South Korea Removes Japan From Its Trusted Trading Partner List
Despite having approved the first shipment of sensitive materials to the country, South Korea has gone ahead and removed Japan from its list of trusted trading partners.
The move by South Korea has now greatly escalated the trade dispute between its neighbor, further threatening to disrupt the global supply chain for electronic devices such as smartphones and flat-screen televisions.
South Korean trade minister Sung Yun-mo revealed this week that the country has officially downgraded Japan's trade status from "most trusted" to a new lower category.
The decision was reportedly based on a discussion that found Japan in violation of "basic principles" of international export control.
Japan's new trade status with the country will essentially require all South Korean firms doing business with Japanese companies to acquire more documents and permits.
The permits and licenses that will be required will have shorter life spans and will take more time to get approved. South Korea did not specifically elaborate which types of imports and exports will be directly affected by the decision.
Despite its hard-line action against Japan, South Korea officials clarified that they are still open to discussion if the Japanese government wishes to do so. South Korean official also reiterated that the decision was not a direct response to Japan's recent regulations, but a result of a separate discussion that was concluded just this week.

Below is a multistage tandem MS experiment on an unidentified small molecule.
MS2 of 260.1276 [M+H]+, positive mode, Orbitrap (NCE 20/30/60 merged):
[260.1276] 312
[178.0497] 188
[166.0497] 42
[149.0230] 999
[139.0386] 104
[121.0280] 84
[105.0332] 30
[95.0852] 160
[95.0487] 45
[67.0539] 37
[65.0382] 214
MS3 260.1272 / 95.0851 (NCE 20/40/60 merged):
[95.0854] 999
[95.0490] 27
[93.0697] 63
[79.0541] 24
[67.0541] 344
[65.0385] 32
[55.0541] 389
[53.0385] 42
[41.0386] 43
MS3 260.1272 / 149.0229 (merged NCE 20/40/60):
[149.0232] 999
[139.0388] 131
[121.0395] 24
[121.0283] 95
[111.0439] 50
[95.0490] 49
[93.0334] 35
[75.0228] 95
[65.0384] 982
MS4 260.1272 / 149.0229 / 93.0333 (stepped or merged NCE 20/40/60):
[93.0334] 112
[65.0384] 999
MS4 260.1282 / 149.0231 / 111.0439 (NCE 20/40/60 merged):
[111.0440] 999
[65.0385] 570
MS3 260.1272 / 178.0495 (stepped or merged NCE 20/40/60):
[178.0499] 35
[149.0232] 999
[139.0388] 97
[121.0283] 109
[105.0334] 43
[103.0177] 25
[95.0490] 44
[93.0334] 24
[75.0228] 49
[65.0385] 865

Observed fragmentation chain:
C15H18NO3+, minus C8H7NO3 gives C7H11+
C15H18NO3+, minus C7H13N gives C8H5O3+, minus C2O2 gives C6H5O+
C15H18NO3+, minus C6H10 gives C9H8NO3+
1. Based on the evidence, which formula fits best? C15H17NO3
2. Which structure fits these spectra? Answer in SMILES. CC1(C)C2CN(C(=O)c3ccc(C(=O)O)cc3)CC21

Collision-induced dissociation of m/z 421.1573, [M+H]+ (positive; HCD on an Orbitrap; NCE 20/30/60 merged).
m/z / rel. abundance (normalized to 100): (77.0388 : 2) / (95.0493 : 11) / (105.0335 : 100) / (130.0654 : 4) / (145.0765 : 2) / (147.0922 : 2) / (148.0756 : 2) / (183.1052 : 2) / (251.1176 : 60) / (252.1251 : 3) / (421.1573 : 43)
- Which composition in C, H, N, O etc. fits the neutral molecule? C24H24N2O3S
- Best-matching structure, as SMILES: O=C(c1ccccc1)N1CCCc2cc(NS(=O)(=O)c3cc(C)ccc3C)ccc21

Japan was the first one to drop South Korea from its preferred trading partner list. Japanese officially reasoned last week that the move was to make sure that South Korea received the same treatment as its other Asian neighbors.
The move was preceded by the standoff between both nations last month when Japan imposed strict import controls on three sensitive chemicals that were required by South Korean firms to manufacturing computer chips.
Japan reasoned that the materials, namely fluorinated polyimides, photoresists, and hydrogen fluoride, can potentially be used to create weapons of mass destruction.
With the restriction essentially requires Japanese companies to obtain licenses to sell the materials to South Korea, a process that will take up to 90 days to complete.
Last week, Japan approved the first batch of sensitive material shipments to South Korea. The country issued a stern warning of possible expanded restriction is South Korea does not comply with its policies regarding the use of the materials.
Tensions between both nations initially started when a South Korean court ruled that citizens will be allowed to file lawsuits against the Japanese companies that forced them into labor during World War II. The ruling managed to open up old wounds that resulted in Japan's colonial rule over the peninsula back in the early 20th century.